Floods in Saudi Arabia kill 12 and spark nearly 300 rescues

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Civil Defense members help rescue a vehicle in Al-Muwayh. (Civil Defense)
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Floods this week in Saudi Arabia killed 12 people and led to dozens of rescues, the Civil Defense said on Wednesday. (Twitter: Saudi Civil Defense)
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Floods this week in Saudi Arabia killed 12 people and led to dozens of rescues, the Civil Defense said on Wednesday. (Twitter: Saudi Civil Defense)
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Floods this week in Saudi Arabia killed 12 people and led to dozens of rescues, the Civil Defense said on Wednesday. (Twitter: Saudi Civil Defense)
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Floods this week in Saudi Arabia killed 12 people and led to dozens of rescues, the Civil Defense said on Wednesday. (Twitter: Saudi Civil Defense)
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Floods this week in Saudi Arabia killed 12 people and led to dozens of rescues, the Civil Defense said on Wednesday. (Twitter: Saudi Civil Defense)
Updated 31 January 2019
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Floods in Saudi Arabia kill 12 and spark nearly 300 rescues

  • main emergency operations took place in Tabuk where 10 people died
  • The emergency services rescued 271 people from flooded areas, more than half of them in Tabuk

JEDDAH: Floods this week in Saudi Arabia killed 12 people and led to dozens of rescues, the Civil Defense said on Wednesday.

The main emergency operations took place in Tabuk where 10 people died since heavy rain started on Sunday. One person died in Madinah where dramatic videos showed flood waters pouring through the streets. Another person was killed in the northern border regions.

The emergency services rescued 271 people from flooded areas, more than half of them in Tabuk.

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READ MORE: Dozens rescued from flooding as heavy rain shuts schools and roads in Saudi Arabia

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Heavy downpours of rain have hit several areas of Saudi Arabia this week, mainly in western and northwestern parts of the Kingdom near its border with Jordan.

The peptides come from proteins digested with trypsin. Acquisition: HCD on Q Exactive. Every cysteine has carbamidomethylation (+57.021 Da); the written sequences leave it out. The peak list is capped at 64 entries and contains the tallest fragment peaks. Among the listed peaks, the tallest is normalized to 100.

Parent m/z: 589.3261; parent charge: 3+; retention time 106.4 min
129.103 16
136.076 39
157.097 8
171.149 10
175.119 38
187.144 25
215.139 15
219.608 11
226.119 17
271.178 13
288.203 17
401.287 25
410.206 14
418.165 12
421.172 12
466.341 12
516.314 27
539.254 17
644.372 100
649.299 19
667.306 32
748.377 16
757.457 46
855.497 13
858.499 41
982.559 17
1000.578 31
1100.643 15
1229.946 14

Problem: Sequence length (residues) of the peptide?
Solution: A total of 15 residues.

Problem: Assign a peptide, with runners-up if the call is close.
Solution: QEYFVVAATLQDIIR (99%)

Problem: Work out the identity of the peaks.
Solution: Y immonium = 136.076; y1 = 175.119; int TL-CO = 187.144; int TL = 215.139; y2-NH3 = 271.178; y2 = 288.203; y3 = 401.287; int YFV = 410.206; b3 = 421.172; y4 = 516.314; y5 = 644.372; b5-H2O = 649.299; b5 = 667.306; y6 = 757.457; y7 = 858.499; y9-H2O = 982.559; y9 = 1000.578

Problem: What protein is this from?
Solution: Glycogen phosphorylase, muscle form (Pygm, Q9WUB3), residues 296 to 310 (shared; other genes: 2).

Prince Faisal bin Salman, governor of Medinah province visited those affected in flooded regions.

A number of committees have been set up to assess the damage caused by the bad weather, the agency said.

Saudi Press Agency reports also highlighted where drainage systems at points around the city of Tabuk had been effective, and that further future works would be carried out to improve the city's drainage during heavy rainfall.


Hafez Gallery brings together 5 galleries from around Jeddah for special fair

Syrian artist Osama Esid’s painting explores personal identity. (Supplied)
Updated 27 min 58 sec ago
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Hafez Gallery brings together 5 galleries from around Jeddah for special fair

JEDDAH: The Hafez Gallery has organized the Shara Art Fair at the Saudi Art Council’s headquarters, bringing together five galleries from around Jeddah.
“I’ve been exhibiting with the Hafez Gallery for the past four years, ever since it started,” Osama Esid, from Damascus, told Arab News.
His painting at the art fair, “Zamakan,” is “about refugees sinking as they try to cross vast stretches of water,” he said.
He created the painting “in the dark to show the final resting place of these refugees,” he added. “I’d use brushes, sticks, and sometimes even my fingers.”
Artist Bashair Hawsawi told Arab News that his piece, showing a couple of broom heads attached back to back, “reflects the experiences I went through this year, because I want to clean my thoughts and ideas from negative things.” He added: “When I was young, people would comment on my shyness and weakness, so I started to be aware of this, and that helped me work out who I really wanted to be.”

FASTFACT

• Five galleries from around Jeddah participated in the Shara Art Fair organized by Hafez Gallery.

• Artist Osama Esid, from Damascus, has been exhibiting his works at Hafez Gallery for the past four years.

• Bashair Hawsawi and Khalid Zahid were the other artists who had their works exhibited at the art fair.

Khalid Zahid, known for his Islamic-themed modern art, exhibited balloons shaped like mosques in different colors. “The concept is called ‘Joyful.’ What I wanted to show was how balloons bring joy whether you’re young or old,” he told Arab News.
“As for the shape, I wanted to show how Islam brings joy to people. That’s why they (the balloons) look like mosques.”